Business Day

Bad debts may be worse than dur­ing cri­sis

- HANNA ZIADY In­vest­ment Writer zi­ Business · South Africa News · Finance · Banking · Financial Crisis · World Finances · Barclays · FirstRand · Nedbank · Standard Bank Group

BAD debts among SA’s big four banks look set to reach lev­els higher than dur­ing the global fi­nan­cial cri­sis, as a wors­en­ing eco­nomic en­vi­ron­ment places pres­sure on con­sumers and cor­po­ra­tions, says PwC.

“South African banks were quite cush­ioned from the im­pact of the global fi­nan­cial cri­sis, and in­ter­est rates and in­fla­tion were in a bet­ter place than they are now. The cur­rent cri­sis is start­ing to im­pact the un­der­ly­ing af­ford­abil­ity of the con­sumer,” bank­ing and cap­i­tal mar­kets leader at PwC SA Costa Nat­sas said.

PwC’s ma­jor banks anal­y­sis, which analy­ses the fi­nan­cial re­sults for the six months to June 2016 of Bar­clays Africa, FirstRand, Ned­bank and Stan­dard Bank, has found that bad debts in­creased 26.8% from the pre­vi­ous com­pa­ra­ble pe­riod, to R17.2bn. This hurt banks’ com­bined earn­ings, which grew a mod­est 5.7%.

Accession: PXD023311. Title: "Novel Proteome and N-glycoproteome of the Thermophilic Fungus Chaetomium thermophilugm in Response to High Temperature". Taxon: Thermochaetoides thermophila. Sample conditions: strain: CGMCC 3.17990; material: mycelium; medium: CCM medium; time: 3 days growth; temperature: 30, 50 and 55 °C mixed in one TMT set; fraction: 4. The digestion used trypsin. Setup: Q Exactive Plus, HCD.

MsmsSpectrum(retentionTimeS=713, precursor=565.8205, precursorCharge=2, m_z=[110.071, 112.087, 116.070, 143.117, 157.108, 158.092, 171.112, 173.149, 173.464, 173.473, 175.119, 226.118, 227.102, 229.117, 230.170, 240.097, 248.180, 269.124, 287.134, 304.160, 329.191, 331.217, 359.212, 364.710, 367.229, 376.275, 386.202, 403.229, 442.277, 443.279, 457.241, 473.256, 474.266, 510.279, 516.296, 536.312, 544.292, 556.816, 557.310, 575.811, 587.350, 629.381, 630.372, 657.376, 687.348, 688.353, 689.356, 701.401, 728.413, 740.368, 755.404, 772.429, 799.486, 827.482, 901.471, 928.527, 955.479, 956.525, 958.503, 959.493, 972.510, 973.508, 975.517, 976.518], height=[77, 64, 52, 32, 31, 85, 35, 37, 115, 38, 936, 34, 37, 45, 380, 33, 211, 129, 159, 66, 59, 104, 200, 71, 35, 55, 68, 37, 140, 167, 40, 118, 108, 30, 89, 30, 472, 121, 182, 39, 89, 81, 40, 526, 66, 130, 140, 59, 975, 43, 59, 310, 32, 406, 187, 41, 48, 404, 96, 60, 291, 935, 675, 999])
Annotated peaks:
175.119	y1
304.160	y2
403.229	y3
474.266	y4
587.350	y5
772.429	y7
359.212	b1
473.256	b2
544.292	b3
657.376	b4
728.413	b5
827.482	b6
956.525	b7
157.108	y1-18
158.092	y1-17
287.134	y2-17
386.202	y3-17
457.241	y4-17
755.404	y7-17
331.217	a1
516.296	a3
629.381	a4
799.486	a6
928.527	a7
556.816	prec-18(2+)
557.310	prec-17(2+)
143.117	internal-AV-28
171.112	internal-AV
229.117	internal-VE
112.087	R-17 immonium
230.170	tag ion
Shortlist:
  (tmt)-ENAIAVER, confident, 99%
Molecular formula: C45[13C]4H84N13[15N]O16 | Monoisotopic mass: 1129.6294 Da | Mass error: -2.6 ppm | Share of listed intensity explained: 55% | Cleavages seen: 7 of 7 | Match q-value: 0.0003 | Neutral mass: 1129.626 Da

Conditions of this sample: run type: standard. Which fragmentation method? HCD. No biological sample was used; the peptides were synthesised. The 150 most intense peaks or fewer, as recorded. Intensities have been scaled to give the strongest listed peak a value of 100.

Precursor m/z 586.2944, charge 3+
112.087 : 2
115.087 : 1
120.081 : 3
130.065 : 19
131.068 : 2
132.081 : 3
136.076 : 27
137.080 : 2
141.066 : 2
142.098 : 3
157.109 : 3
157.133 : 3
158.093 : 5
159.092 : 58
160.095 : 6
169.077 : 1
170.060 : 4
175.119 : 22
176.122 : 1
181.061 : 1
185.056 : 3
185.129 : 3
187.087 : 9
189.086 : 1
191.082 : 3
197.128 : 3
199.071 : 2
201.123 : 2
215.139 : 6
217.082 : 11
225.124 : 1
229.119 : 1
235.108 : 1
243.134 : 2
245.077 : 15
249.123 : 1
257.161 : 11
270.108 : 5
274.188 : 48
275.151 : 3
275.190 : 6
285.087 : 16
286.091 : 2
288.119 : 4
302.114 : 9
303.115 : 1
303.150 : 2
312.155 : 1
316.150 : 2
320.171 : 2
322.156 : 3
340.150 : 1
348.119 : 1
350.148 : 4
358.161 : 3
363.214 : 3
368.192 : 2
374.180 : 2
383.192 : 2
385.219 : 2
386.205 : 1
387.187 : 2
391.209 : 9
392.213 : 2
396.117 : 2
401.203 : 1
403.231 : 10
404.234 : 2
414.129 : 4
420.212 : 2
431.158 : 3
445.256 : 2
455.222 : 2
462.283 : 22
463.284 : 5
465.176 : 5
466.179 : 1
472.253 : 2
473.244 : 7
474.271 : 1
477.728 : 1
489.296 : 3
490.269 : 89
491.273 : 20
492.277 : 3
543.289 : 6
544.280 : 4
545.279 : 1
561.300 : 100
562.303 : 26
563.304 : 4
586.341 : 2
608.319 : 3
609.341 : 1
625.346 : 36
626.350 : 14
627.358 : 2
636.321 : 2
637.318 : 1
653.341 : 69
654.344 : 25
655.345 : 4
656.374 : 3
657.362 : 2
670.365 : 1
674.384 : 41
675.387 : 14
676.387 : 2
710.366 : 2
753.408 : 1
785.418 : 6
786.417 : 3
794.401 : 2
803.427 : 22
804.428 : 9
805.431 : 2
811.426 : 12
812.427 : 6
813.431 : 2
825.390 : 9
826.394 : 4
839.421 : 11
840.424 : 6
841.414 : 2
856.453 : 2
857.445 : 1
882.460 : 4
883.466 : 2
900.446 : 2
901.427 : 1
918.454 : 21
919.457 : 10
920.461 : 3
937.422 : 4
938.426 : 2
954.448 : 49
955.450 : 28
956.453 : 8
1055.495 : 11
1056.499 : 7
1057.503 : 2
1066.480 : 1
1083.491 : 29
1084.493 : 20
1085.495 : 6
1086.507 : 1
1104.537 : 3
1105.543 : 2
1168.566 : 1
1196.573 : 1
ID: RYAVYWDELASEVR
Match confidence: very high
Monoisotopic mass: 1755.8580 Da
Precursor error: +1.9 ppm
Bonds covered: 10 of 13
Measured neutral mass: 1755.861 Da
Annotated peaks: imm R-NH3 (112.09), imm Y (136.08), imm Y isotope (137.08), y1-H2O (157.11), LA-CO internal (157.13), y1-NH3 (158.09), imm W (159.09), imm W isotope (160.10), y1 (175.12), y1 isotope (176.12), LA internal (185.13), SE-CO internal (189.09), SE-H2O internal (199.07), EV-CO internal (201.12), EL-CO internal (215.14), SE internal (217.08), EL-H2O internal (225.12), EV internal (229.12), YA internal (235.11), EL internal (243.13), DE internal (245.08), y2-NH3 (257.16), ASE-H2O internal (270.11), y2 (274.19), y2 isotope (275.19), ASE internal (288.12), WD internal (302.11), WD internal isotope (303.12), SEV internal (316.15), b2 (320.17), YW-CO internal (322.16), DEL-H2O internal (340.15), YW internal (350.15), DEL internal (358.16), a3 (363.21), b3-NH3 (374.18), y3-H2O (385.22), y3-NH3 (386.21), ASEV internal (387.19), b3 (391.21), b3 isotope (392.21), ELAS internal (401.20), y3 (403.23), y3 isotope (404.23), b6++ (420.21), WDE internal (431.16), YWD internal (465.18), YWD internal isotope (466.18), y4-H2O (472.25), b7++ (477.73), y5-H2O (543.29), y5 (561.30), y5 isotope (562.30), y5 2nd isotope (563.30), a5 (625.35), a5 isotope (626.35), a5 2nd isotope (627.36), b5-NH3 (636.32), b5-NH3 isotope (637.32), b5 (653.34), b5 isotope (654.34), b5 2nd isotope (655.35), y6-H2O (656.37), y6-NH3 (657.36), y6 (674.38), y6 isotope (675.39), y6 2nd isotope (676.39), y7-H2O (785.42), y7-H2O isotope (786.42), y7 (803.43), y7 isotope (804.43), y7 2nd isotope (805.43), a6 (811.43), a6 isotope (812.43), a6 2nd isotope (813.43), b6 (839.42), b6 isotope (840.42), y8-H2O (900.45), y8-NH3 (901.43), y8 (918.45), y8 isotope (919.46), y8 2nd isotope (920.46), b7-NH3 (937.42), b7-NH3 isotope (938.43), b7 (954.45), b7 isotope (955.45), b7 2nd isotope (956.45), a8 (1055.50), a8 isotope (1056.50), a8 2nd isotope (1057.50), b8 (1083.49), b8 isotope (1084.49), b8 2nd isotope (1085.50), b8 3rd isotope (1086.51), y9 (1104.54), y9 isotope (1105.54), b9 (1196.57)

“Banks are find­ing it quite dif­fi­cult to nav­i­gate in this macroe­co­nomic en­vi­ron­ment,” fi­nan­cial ser­vices leader at PwC Africa Jo­hannes Grosskopf said. Non­per­form­ing loans had in­creased across all lend­ing port­fo­lios for the first time in five years. Credit stresses had emerged in pre­vi­ously high­growth port­fo­lios in­clud­ing per­sonal un­se­cured loans, card lend­ing and in­stal­ment fi­nance, re­flect­ing the dif­fi­cult eco­nomic en­vi­ron­ment in SA.

Sim­i­larly, the cor­po­rate bank­ing fran­chises of ma­jor banks, in par­tic­u­lar within the oil and gas, and power and in­fra­struc­ture sec­tors, have found that non­per­form­ing loans have in­creased. “The cor­po­rate sec­tor is not im­mune to the down­turn and we are start­ing to see an in­crease in im­pair­ments,” PwC bank­ing and cap­i­tal mar­kets as­so­ciate di­rec­tor Lourens van Velden said.

Banks had beefed up pro­vi­sions for non­per­form­ing loans since the global fi­nan­cial cri­sis, said Grosskopf. They had also ex­tended fewer home loans in the past few years, and pric­ing on loans had in­creased. Not­with­stand­ing these mit­i­gat­ing fac­tors, the slower econ­omy would in­crease im­pair­ments, he said.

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